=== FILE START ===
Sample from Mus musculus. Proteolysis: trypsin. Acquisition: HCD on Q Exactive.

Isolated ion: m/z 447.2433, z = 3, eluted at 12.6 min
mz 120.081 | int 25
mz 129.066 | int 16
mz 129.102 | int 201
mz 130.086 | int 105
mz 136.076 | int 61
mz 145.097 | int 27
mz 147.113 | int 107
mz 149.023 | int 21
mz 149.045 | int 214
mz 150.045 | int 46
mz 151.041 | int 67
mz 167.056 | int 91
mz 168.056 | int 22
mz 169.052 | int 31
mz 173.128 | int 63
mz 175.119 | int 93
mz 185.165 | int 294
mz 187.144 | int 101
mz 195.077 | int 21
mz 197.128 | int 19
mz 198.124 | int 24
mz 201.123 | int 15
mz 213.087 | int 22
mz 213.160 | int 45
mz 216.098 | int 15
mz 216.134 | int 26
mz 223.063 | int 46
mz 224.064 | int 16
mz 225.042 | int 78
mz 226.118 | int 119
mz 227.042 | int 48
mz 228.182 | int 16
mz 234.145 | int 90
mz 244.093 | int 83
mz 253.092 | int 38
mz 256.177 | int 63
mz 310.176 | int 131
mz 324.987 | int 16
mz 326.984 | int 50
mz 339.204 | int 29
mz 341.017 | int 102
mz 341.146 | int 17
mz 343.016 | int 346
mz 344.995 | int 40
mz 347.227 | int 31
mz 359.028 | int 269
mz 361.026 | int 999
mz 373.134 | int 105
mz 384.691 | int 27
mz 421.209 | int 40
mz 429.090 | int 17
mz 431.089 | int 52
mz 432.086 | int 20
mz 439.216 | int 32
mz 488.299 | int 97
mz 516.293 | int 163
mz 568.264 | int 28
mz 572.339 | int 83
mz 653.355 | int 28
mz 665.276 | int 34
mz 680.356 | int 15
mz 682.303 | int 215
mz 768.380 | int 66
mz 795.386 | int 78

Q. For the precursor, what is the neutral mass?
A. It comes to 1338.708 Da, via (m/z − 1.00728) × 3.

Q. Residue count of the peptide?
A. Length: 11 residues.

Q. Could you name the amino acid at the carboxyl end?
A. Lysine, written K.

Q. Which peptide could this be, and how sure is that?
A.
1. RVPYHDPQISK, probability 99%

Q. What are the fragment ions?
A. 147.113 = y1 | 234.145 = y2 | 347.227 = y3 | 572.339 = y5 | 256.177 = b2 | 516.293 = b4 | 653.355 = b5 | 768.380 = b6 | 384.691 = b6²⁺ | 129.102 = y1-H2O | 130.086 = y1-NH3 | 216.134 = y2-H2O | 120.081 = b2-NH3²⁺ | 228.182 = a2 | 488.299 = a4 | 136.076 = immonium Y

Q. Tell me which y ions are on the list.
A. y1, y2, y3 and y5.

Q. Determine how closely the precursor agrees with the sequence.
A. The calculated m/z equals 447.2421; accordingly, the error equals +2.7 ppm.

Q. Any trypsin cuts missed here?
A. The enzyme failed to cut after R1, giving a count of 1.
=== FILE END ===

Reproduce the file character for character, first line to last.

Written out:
Sample from Mus musculus. Proteolysis: trypsin. Acquisition: HCD on Q Exactive.

Isolated ion: m/z 447.2433, z = 3, eluted at 12.6 min
mz 120.081 | int 25
mz 129.066 | int 16
mz 129.102 | int 201
mz 130.086 | int 105
mz 136.076 | int 61
mz 145.097 | int 27
mz 147.113 | int 107
mz 149.023 | int 21
mz 149.045 | int 214
mz 150.045 | int 46
mz 151.041 | int 67
mz 167.056 | int 91
mz 168.056 | int 22
mz 169.052 | int 31
mz 173.128 | int 63
mz 175.119 | int 93
mz 185.165 | int 294
mz 187.144 | int 101
mz 195.077 | int 21
mz 197.128 | int 19
mz 198.124 | int 24
mz 201.123 | int 15
mz 213.087 | int 22
mz 213.160 | int 45
mz 216.098 | int 15
mz 216.134 | int 26
mz 223.063 | int 46
mz 224.064 | int 16
mz 225.042 | int 78
mz 226.118 | int 119
mz 227.042 | int 48
mz 228.182 | int 16
mz 234.145 | int 90
mz 244.093 | int 83
mz 253.092 | int 38
mz 256.177 | int 63
mz 310.176 | int 131
mz 324.987 | int 16
mz 326.984 | int 50
mz 339.204 | int 29
mz 341.017 | int 102
mz 341.146 | int 17
mz 343.016 | int 346
mz 344.995 | int 40
mz 347.227 | int 31
mz 359.028 | int 269
mz 361.026 | int 999
mz 373.134 | int 105
mz 384.691 | int 27
mz 421.209 | int 40
mz 429.090 | int 17
mz 431.089 | int 52
mz 432.086 | int 20
mz 439.216 | int 32
mz 488.299 | int 97
mz 516.293 | int 163
mz 568.264 | int 28
mz 572.339 | int 83
mz 653.355 | int 28
mz 665.276 | int 34
mz 680.356 | int 15
mz 682.303 | int 215
mz 768.380 | int 66
mz 795.386 | int 78

Q. For the precursor, what is the neutral mass?
A. It comes to 1338.708 Da, via (m/z − 1.00728) × 3.

Q. Residue count of the peptide?
A. Length: 11 residues.

Q. Could you name the amino acid at the carboxyl end?
A. Lysine, written K.

Q. Which peptide could this be, and how sure is that?
A.
1. RVPYHDPQISK, probability 99%

Q. What are the fragment ions?
A. 147.113 = y1 | 234.145 = y2 | 347.227 = y3 | 572.339 = y5 | 256.177 = b2 | 516.293 = b4 | 653.355 = b5 | 768.380 = b6 | 384.691 = b6²⁺ | 129.102 = y1-H2O | 130.086 = y1-NH3 | 216.134 = y2-H2O | 120.081 = b2-NH3²⁺ | 228.182 = a2 | 488.299 = a4 | 136.076 = immonium Y

Q. Tell me which y ions are on the list.
A. y1, y2, y3 and y5.

Q. Determine how closely the precursor agrees with the sequence.
A. The calculated m/z equals 447.2421; accordingly, the error equals +2.7 ppm.

Q. Any trypsin cuts missed here?
A. The enzyme failed to cut after R1, giving a count of 1.